- The Edo state police command has met with the Miyetti Allah leadership in the state, over the herdsmen clashes with farmers
- The police commissioner said the command would no longer tolerate any act of impunity and that farmers should be able to go about their duties without fear
- The Miyetti Allah leadership said the association would put heads together and fish out the criminals; stressing that it is not a terrorist organisation
The police command in Edo state on Wednesday, April 25, met with the national leadership of the Miyetti Allah Cattle Rearers and representatives of herders and farmers in the state, as part of efforts to curtail the crisis between the two groups, NAN reports.
Declaring the meeting open, the commissioner of police, Johnson Kokumo, said that the meeting was part of the measures put in place to address the critical issues in the constant conflicts between both sides.
NAIJ.com gathers that Kokumo said this was to prevent the problems from degenerating, and to foster peaceful coexistence between the two parties. He said that the national executives of Miyetti Allah were invited to speak with and sensitise their members as the culture of impunity by any persons would no longer be tolerated in the state.
He said farmers should be able to go about their normal businesses without fear of being attacked, kidnapped or maimed by herders under the guise of grazing. The commissioner emphasised that the meeting was strictly a peace one aimed at finding a lasting solution to the lingering problem.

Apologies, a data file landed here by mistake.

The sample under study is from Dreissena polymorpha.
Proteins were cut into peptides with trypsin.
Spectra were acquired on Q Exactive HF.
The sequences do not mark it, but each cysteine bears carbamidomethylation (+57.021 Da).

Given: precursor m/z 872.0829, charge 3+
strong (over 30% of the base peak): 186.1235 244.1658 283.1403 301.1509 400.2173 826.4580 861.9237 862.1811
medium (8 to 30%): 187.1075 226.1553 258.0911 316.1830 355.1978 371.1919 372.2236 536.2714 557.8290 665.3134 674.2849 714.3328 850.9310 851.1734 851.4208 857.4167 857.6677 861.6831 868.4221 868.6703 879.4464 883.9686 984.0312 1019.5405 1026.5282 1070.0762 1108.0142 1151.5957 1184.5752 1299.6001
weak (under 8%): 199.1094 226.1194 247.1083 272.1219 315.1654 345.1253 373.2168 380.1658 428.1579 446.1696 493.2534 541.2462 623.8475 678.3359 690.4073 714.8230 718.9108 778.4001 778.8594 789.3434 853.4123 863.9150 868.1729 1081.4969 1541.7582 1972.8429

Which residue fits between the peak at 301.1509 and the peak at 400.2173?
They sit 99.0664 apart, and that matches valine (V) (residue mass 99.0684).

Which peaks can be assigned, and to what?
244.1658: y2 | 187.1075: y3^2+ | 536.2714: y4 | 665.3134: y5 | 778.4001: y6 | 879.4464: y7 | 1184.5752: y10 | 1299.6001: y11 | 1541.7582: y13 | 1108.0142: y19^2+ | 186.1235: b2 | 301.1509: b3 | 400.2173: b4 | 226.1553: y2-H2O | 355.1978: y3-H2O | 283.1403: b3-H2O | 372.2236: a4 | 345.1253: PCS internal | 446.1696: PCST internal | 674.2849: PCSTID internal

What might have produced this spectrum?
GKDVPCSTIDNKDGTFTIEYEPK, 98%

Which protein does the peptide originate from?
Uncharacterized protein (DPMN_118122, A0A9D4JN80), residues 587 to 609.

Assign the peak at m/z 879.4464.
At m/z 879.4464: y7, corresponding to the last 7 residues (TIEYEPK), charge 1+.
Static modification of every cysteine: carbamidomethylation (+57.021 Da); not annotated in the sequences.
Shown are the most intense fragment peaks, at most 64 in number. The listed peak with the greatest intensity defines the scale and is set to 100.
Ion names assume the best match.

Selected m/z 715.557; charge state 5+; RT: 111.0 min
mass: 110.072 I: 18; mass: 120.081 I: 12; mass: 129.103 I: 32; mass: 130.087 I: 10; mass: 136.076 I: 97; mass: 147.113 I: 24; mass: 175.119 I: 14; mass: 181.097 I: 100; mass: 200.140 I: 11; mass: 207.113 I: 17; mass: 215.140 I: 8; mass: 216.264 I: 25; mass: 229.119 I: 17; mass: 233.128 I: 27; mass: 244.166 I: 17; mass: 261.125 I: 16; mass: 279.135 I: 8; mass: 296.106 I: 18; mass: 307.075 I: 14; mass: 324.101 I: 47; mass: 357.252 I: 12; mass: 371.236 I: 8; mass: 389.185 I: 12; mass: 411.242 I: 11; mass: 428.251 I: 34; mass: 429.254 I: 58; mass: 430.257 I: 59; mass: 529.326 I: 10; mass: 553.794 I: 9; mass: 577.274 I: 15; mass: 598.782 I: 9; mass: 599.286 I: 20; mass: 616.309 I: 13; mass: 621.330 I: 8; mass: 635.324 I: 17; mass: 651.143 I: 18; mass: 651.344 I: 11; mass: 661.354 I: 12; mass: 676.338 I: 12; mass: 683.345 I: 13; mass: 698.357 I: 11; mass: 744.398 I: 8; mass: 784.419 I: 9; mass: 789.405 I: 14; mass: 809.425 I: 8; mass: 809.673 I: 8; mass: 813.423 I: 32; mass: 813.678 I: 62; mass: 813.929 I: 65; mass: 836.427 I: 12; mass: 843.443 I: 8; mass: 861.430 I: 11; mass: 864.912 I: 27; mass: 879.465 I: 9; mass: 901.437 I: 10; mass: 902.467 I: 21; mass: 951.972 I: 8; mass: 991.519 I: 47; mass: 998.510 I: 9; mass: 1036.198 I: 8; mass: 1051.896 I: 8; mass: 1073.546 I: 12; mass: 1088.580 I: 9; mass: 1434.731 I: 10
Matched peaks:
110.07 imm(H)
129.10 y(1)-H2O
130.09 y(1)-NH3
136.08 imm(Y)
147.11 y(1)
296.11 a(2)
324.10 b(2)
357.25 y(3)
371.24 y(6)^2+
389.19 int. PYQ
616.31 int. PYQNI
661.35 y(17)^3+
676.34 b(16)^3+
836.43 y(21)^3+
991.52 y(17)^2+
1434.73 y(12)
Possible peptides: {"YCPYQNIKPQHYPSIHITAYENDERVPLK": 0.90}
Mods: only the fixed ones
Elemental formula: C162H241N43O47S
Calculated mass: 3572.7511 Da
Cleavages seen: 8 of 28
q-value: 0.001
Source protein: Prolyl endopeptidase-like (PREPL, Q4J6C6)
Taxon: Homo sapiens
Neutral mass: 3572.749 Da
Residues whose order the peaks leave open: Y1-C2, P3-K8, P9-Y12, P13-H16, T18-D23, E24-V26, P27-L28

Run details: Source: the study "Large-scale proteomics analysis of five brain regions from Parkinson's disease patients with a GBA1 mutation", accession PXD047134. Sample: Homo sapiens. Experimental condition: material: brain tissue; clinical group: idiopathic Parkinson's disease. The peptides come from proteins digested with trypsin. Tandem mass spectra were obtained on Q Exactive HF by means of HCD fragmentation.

The national president of Miyetti Allah, Alhaji Muhammad Kiruwa, said they were in the state to sensitise their members to the need for peaceful coexistence.
Kiruwa, who was represented by the national secretary of the union, Alhaji Baba Ngalzarma, condemned the wanton killings being perpetrated by those he described as Fulani cattle rustlers.
He stressed that the association had existed for more than 30 years, adding that the union was not a terrorist group and did not condone violence in any form. He also decried the effects of the violence on members of the association whom he said had lost more than 3 million cows since the crisis started.
The national president said the association did not encourage night grazing and minors grazing, adding that these practices were part of the problem. He also said that some of the crisis was “politically-linked”.
Kiruwa, however, expressed optimism that things would begin to change, and appealed to both farmers and herders against taking laws into their hands. He said his association would “put heads together” and fish out the criminals.
In a related development, NAIJ.com earlier reported that an attack by suspected herdsmen on three Benue communities led to the deaths of about 37 persons while several others were injured and some missing.
The villages which were targeted in the attacks included Tse Umenger in Mbadwem council ward, Mbakpaase in Saghev council ward as well as Tse-Ali in Mbawaar council ward all of Guma local government area of Benue state.
A resident of Umenger said 15 people were killed in the community when heavily-armed bandits suspected to be herdsmen numbering over 50, stormed the Umenger village on Tuesday evening, April 23, and set the entire village on fire.
Nigerian herdsmen vs Nigerian farmers - on NAIJ.com TV: